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The Supreme Court affirmed Appellant's conviction of first-degree criminal sexual conduct and false imprisonment, holding that Defendant was not deprived of a fair trial when a detective testified about photographs that were found on Appellant's cellphone. After a jury trial, Defendant was found guilty of two counts of criminal sexual conduct in the first degree and one count of false imprisonment. The court of appeals affirmed. On appeal, Defendant argued that he was deprived of a fair trial because a detective improperly testified and offered opinions about photographs on Defendant's cellphone. The Supreme Court affirmed, holding (1) the detective's opinion testimony concerning the images on Defendant's cellphone should not have been admitted; (2) the State did not bear the burden to prove that an error in admitting the detective's testimony was harmless beyond a reasonable doubt; and (3) there was no reasonable possibility that the erroneously admitted evidence significantly affected the outcome of the trial. View "State v. Jaros" on Justia Law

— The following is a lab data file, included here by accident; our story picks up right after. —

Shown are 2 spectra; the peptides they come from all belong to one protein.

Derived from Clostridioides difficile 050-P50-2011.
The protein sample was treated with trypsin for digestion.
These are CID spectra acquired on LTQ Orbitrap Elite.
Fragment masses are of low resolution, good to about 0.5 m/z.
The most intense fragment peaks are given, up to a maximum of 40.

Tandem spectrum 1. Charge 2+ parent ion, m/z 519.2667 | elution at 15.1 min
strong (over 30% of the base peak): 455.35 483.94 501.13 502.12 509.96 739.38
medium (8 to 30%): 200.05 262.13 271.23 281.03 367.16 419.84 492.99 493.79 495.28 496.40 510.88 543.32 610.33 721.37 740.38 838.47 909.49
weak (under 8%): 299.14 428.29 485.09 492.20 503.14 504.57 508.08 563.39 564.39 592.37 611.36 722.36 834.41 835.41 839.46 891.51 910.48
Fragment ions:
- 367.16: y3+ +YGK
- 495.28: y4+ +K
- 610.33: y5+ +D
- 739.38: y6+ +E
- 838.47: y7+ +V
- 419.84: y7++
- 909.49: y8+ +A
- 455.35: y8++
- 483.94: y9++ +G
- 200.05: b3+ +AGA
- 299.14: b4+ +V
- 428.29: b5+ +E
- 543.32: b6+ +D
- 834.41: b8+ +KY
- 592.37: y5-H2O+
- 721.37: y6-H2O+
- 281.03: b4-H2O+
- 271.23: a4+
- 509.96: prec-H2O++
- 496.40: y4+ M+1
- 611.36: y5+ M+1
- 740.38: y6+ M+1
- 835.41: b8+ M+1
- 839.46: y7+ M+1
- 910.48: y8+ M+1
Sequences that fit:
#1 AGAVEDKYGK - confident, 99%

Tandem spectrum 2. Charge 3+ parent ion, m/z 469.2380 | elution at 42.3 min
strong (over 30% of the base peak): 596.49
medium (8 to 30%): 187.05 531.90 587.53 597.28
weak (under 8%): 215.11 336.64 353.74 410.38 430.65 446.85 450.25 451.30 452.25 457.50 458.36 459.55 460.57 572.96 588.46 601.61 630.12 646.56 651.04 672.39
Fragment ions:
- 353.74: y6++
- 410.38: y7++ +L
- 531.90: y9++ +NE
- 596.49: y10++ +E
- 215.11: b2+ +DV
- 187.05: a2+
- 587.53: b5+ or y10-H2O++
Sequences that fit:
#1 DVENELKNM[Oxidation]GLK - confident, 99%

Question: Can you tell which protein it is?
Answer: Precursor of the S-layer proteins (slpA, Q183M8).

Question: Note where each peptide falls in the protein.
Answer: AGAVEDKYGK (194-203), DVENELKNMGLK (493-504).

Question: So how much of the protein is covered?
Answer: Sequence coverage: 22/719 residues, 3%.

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The Supreme Court reversed the decision of the court of appeals affirming Defendant's conviction, holding that a body cavity search performed by forcing Defendant to be strapped down and sedated in order to undergo an invasive anoscopy against his will in the presence of nonmedical personnel was unreasonable under the Fourth Amendment. After Defendant was strapped down and sedated he was forced against his will to undergo an anoscopy. During the procedure, the doctor located a plastic baggie containing cocaine in Defendant's body cavity. The State charged Defendant with one count of fifth-degree possession of a controlled substance. Defendant moved to suppress evidence of the drugs, arguing that the search, even though conducted pursuant to a valid search warrant, was unreasonable. The district court denied the motion, and Defendant was convicted. The court of appeals affirmed, concluding that the anoscopy was a reasonable search. The Supreme Court reversed, holding that the extreme intrusion of Defendant's dignitary rights by the coerced anoscopy outweighed the State's need to retrieve relevant evidence of drug possession, and therefore, the evidence retrieved from the search must be suppressed. View "State v. Brown" on Justia Law